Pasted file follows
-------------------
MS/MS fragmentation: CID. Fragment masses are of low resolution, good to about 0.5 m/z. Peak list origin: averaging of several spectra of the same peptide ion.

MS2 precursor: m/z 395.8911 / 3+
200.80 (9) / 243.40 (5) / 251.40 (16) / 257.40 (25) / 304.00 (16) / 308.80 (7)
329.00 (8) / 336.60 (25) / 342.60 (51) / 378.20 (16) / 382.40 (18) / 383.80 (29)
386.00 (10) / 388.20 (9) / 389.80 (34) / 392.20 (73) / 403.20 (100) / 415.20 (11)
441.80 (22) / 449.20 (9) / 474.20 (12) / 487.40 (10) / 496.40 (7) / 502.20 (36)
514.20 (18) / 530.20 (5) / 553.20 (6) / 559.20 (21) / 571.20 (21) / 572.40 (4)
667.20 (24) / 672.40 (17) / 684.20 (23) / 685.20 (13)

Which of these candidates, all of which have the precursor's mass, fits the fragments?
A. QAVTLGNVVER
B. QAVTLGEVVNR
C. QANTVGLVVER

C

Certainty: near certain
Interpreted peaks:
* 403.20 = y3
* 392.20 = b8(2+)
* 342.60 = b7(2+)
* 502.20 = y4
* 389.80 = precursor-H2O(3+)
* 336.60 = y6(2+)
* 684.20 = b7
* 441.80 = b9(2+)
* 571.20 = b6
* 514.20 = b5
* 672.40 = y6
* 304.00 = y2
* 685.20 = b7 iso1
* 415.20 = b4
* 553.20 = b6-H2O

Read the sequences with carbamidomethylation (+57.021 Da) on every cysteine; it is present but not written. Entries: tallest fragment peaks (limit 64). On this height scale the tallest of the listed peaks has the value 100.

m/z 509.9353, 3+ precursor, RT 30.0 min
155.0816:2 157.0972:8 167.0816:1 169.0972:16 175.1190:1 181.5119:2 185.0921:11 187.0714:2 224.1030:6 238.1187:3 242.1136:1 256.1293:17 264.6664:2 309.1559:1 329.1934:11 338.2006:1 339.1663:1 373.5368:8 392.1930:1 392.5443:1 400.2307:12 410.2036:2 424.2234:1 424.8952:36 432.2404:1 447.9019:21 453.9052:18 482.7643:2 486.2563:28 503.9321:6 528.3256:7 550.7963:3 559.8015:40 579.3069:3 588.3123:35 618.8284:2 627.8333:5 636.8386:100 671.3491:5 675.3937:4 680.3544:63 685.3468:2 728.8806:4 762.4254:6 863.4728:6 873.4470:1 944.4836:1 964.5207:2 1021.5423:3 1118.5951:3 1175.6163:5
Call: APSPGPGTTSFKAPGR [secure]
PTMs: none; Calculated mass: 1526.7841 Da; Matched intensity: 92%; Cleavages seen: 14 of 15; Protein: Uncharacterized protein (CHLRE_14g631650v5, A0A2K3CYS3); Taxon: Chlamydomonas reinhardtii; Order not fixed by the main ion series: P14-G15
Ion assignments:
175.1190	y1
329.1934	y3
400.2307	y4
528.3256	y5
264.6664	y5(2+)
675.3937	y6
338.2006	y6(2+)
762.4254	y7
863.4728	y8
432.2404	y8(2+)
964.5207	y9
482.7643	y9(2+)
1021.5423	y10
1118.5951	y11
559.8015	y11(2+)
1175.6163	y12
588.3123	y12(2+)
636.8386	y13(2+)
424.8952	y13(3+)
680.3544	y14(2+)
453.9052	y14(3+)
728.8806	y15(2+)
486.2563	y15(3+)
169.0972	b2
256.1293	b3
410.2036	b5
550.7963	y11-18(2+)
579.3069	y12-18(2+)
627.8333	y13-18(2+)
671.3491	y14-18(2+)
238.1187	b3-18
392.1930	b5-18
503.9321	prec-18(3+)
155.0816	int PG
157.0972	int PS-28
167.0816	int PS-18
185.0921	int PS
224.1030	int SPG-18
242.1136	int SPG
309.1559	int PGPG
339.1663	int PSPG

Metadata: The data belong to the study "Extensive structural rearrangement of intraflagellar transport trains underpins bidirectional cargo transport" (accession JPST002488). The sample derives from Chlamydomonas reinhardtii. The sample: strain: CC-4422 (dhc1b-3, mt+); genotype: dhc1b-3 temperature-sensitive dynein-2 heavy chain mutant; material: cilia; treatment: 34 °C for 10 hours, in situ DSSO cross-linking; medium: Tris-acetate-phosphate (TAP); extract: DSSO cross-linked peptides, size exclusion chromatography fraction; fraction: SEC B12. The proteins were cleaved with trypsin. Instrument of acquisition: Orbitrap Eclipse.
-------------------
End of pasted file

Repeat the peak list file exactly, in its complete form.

MS/MS fragmentation: CID. Fragment masses are of low resolution, good to about 0.5 m/z. Peak list origin: averaging of several spectra of the same peptide ion.

MS2 precursor: m/z 395.8911 / 3+
200.80 (9) / 243.40 (5) / 251.40 (16) / 257.40 (25) / 304.00 (16) / 308.80 (7)
329.00 (8) / 336.60 (25) / 342.60 (51) / 378.20 (16) / 382.40 (18) / 383.80 (29)
386.00 (10) / 388.20 (9) / 389.80 (34) / 392.20 (73) / 403.20 (100) / 415.20 (11)
441.80 (22) / 449.20 (9) / 474.20 (12) / 487.40 (10) / 496.40 (7) / 502.20 (36)
514.20 (18) / 530.20 (5) / 553.20 (6) / 559.20 (21) / 571.20 (21) / 572.40 (4)
667.20 (24) / 672.40 (17) / 684.20 (23) / 685.20 (13)

Which of these candidates, all of which have the precursor's mass, fits the fragments?
A. QAVTLGNVVER
B. QAVTLGEVVNR
C. QANTVGLVVER

C

Certainty: near certain
Interpreted peaks:
* 403.20 = y3
* 392.20 = b8(2+)
* 342.60 = b7(2+)
* 502.20 = y4
* 389.80 = precursor-H2O(3+)
* 336.60 = y6(2+)
* 684.20 = b7
* 441.80 = b9(2+)
* 571.20 = b6
* 514.20 = b5
* 672.40 = y6
* 304.00 = y2
* 685.20 = b7 iso1
* 415.20 = b4
* 553.20 = b6-H2O

Read the sequences with carbamidomethylation (+57.021 Da) on every cysteine; it is present but not written. Entries: tallest fragment peaks (limit 64). On this height scale the tallest of the listed peaks has the value 100.

m/z 509.9353, 3+ precursor, RT 30.0 min
155.0816:2 157.0972:8 167.0816:1 169.0972:16 175.1190:1 181.5119:2 185.0921:11 187.0714:2 224.1030:6 238.1187:3 242.1136:1 256.1293:17 264.6664:2 309.1559:1 329.1934:11 338.2006:1 339.1663:1 373.5368:8 392.1930:1 392.5443:1 400.2307:12 410.2036:2 424.2234:1 424.8952:36 432.2404:1 447.9019:21 453.9052:18 482.7643:2 486.2563:28 503.9321:6 528.3256:7 550.7963:3 559.8015:40 579.3069:3 588.3123:35 618.8284:2 627.8333:5 636.8386:100 671.3491:5 675.3937:4 680.3544:63 685.3468:2 728.8806:4 762.4254:6 863.4728:6 873.4470:1 944.4836:1 964.5207:2 1021.5423:3 1118.5951:3 1175.6163:5
Call: APSPGPGTTSFKAPGR [secure]
PTMs: none; Calculated mass: 1526.7841 Da; Matched intensity: 92%; Cleavages seen: 14 of 15; Protein: Uncharacterized protein (CHLRE_14g631650v5, A0A2K3CYS3); Taxon: Chlamydomonas reinhardtii; Order not fixed by the main ion series: P14-G15
Ion assignments:
175.1190	y1
329.1934	y3
400.2307	y4
528.3256	y5
264.6664	y5(2+)
675.3937	y6
338.2006	y6(2+)
762.4254	y7
863.4728	y8
432.2404	y8(2+)
964.5207	y9
482.7643	y9(2+)
1021.5423	y10
1118.5951	y11
559.8015	y11(2+)
1175.6163	y12
588.3123	y12(2+)
636.8386	y13(2+)
424.8952	y13(3+)
680.3544	y14(2+)
453.9052	y14(3+)
728.8806	y15(2+)
486.2563	y15(3+)
169.0972	b2
256.1293	b3
410.2036	b5
550.7963	y11-18(2+)
579.3069	y12-18(2+)
627.8333	y13-18(2+)
671.3491	y14-18(2+)
238.1187	b3-18
392.1930	b5-18
503.9321	prec-18(3+)
155.0816	int PG
157.0972	int PS-28
167.0816	int PS-18
185.0921	int PS
224.1030	int SPG-18
242.1136	int SPG
309.1559	int PGPG
339.1663	int PSPG

Metadata: The data belong to the study "Extensive structural rearrangement of intraflagellar transport trains underpins bidirectional cargo transport" (accession JPST002488). The sample derives from Chlamydomonas reinhardtii. The sample: strain: CC-4422 (dhc1b-3, mt+); genotype: dhc1b-3 temperature-sensitive dynein-2 heavy chain mutant; material: cilia; treatment: 34 °C for 10 hours, in situ DSSO cross-linking; medium: Tris-acetate-phosphate (TAP); extract: DSSO cross-linked peptides, size exclusion chromatography fraction; fraction: SEC B12. The proteins were cleaved with trypsin. Instrument of acquisition: Orbitrap Eclipse.